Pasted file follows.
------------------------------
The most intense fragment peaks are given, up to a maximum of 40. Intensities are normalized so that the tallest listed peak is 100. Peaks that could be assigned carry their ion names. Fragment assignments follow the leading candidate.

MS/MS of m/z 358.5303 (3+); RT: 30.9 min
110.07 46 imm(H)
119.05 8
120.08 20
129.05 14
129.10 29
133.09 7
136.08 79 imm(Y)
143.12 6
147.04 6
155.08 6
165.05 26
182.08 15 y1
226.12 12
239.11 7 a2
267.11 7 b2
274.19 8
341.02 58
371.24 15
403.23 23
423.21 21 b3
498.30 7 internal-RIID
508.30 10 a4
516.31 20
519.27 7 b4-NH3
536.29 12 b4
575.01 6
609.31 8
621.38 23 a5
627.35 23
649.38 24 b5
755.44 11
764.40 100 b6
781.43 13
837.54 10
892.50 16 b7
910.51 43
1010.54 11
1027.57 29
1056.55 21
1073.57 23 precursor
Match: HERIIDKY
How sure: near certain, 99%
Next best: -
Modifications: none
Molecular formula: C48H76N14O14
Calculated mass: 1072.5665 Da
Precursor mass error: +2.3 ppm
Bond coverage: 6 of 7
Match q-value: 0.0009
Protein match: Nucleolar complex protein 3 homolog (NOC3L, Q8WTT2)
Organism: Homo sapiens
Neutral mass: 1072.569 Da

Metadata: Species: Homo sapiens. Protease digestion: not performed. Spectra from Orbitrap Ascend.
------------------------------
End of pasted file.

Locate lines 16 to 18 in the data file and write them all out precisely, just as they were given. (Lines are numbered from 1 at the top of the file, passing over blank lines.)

239.11 7 a2
267.11 7 b2
274.19 8